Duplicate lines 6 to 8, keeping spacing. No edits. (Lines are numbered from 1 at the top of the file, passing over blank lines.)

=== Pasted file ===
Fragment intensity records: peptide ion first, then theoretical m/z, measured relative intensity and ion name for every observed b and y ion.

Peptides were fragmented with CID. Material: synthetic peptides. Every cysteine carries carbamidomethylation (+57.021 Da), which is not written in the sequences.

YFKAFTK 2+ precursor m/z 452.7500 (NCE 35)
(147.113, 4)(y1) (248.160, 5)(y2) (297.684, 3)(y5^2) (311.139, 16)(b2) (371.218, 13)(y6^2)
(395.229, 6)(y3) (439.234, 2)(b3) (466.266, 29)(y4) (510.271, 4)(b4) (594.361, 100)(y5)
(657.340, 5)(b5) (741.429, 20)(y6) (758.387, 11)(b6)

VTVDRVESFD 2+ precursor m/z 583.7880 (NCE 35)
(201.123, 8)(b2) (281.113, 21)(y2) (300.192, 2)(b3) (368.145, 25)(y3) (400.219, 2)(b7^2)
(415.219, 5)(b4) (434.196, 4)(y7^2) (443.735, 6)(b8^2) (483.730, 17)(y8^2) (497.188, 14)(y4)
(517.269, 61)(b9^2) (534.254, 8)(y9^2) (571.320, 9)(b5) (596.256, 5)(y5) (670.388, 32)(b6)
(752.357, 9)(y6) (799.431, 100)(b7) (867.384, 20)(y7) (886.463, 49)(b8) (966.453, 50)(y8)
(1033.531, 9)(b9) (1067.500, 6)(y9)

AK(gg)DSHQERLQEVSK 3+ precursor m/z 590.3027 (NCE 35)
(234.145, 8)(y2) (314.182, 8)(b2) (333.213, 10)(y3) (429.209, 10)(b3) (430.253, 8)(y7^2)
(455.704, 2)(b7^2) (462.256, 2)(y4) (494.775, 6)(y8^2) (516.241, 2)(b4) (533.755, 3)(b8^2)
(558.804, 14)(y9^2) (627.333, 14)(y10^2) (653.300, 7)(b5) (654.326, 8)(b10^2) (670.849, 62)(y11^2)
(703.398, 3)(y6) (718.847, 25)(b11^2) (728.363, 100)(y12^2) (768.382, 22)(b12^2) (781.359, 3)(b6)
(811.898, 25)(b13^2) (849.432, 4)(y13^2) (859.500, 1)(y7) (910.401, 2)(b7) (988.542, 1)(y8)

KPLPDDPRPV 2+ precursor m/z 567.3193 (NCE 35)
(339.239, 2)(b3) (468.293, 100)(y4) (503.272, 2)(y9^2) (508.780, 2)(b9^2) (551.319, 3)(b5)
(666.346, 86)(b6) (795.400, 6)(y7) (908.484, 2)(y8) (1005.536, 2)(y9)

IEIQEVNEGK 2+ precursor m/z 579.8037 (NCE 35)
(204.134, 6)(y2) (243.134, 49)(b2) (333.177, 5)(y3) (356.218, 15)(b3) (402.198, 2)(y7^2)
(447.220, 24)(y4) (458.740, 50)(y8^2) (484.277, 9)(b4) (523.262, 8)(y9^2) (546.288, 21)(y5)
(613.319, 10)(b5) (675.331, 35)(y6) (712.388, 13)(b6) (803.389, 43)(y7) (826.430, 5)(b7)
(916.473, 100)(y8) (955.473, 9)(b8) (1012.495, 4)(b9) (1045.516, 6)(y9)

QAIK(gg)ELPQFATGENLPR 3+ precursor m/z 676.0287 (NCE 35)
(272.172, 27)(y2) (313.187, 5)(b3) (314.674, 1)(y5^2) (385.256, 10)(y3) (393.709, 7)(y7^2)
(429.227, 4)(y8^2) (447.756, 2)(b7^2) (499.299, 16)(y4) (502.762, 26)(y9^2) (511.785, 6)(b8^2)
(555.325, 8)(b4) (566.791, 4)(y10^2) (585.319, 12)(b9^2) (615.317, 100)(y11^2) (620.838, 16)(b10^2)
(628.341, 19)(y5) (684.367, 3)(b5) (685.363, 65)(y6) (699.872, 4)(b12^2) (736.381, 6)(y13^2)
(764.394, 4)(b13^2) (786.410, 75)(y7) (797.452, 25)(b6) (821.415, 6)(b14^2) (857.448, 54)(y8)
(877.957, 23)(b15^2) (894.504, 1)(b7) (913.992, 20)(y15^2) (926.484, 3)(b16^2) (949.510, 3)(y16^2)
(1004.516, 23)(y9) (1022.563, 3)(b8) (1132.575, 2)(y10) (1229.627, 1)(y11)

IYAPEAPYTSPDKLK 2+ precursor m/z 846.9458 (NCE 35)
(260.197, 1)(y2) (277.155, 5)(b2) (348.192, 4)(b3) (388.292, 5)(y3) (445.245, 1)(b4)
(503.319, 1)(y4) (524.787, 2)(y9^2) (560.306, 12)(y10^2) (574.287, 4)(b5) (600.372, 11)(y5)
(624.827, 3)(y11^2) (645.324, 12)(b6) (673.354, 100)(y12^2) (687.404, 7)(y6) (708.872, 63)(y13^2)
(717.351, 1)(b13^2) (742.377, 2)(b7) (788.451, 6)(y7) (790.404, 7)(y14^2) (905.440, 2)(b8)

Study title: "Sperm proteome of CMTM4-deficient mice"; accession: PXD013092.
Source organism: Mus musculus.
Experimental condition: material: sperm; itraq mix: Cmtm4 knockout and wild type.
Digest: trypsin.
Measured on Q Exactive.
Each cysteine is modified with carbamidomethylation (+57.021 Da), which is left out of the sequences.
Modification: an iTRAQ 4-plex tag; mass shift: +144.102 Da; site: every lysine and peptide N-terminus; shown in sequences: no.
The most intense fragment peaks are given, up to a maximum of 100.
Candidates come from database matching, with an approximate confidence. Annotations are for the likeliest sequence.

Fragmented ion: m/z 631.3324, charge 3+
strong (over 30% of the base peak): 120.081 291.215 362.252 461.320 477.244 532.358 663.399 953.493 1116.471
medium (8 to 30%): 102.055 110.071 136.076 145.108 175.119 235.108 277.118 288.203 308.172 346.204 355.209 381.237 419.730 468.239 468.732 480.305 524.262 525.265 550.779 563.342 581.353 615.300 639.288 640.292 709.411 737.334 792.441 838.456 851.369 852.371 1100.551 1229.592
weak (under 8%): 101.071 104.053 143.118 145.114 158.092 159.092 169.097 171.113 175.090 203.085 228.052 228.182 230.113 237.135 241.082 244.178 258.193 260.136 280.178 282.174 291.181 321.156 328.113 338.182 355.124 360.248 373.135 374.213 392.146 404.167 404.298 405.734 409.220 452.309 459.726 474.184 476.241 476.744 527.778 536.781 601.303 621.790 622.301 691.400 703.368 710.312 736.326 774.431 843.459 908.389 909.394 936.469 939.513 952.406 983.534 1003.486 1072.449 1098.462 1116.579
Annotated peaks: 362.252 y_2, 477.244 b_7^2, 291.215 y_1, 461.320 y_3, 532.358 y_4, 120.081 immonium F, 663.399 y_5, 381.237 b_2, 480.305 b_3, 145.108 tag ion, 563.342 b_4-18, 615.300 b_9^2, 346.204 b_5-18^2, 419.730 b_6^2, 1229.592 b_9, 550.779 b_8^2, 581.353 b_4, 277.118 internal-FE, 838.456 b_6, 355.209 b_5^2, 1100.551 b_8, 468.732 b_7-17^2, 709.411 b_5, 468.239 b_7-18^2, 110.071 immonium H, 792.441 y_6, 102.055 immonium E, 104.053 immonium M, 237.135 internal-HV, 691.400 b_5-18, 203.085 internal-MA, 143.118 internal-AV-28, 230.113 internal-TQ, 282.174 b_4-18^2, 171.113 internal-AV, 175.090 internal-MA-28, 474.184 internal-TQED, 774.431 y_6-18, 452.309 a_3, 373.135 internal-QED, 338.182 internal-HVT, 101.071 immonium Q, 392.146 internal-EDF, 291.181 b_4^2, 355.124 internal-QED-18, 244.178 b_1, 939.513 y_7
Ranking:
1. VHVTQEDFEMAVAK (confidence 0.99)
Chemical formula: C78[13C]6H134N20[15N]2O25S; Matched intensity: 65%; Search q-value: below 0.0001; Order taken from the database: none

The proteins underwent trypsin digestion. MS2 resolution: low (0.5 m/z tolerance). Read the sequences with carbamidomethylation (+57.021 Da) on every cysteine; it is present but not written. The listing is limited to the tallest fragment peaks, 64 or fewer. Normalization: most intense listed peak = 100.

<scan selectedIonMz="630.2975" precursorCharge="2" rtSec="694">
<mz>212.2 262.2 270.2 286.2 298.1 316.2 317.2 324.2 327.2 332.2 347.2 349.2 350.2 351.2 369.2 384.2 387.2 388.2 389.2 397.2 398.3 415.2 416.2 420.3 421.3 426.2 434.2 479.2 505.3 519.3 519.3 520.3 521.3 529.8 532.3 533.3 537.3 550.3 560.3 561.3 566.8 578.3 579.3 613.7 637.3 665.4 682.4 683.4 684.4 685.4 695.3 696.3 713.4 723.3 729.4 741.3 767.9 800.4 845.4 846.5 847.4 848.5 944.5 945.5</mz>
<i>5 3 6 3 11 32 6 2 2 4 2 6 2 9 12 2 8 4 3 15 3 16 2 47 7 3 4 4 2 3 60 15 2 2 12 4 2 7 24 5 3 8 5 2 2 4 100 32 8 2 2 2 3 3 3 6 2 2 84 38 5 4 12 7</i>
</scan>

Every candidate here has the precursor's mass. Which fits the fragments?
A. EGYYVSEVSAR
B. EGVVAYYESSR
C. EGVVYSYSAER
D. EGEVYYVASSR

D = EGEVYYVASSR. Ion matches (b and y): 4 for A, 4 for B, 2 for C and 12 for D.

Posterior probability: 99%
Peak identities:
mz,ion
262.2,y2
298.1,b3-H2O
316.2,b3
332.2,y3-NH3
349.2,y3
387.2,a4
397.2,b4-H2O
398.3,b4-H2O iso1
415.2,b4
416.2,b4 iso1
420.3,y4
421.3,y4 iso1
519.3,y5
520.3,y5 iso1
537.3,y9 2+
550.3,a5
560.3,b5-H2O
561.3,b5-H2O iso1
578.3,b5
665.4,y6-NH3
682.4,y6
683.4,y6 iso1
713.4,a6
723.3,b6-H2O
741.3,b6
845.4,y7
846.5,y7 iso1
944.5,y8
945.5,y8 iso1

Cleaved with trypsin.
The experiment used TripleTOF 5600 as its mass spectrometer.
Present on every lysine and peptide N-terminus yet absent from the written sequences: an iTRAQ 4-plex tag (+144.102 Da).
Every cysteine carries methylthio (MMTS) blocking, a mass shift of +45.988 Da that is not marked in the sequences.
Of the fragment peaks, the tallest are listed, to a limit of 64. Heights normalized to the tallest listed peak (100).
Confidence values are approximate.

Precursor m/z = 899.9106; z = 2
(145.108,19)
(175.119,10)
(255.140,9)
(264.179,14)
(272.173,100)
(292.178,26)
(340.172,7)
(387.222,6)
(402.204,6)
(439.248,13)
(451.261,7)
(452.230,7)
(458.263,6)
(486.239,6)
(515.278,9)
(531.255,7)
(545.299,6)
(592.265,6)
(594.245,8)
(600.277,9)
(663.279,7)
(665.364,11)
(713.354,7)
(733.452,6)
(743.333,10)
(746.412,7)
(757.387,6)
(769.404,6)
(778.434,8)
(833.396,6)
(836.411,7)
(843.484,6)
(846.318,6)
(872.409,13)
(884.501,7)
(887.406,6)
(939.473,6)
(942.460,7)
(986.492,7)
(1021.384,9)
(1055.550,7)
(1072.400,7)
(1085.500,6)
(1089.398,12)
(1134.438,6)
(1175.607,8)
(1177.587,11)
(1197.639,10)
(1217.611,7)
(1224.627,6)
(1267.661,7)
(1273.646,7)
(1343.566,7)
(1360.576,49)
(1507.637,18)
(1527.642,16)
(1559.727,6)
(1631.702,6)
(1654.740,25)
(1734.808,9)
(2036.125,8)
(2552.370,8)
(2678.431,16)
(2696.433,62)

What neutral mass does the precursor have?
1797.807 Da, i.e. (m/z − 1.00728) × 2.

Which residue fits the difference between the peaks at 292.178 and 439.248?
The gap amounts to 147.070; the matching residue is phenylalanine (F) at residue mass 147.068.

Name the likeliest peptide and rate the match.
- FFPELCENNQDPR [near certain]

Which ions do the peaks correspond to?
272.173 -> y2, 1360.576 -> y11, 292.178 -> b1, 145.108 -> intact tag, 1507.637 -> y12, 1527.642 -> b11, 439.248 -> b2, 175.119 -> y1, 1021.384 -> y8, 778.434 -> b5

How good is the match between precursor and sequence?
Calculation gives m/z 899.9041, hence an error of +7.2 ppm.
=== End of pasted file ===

(657.340, 5)(b5) (741.429, 20)(y6) (758.387, 11)(b6)

VTVDRVESFD 2+ precursor m/z 583.7880 (NCE 35)
(201.123, 8)(b2) (281.113, 21)(y2) (300.192, 2)(b3) (368.145, 25)(y3) (400.219, 2)(b7^2)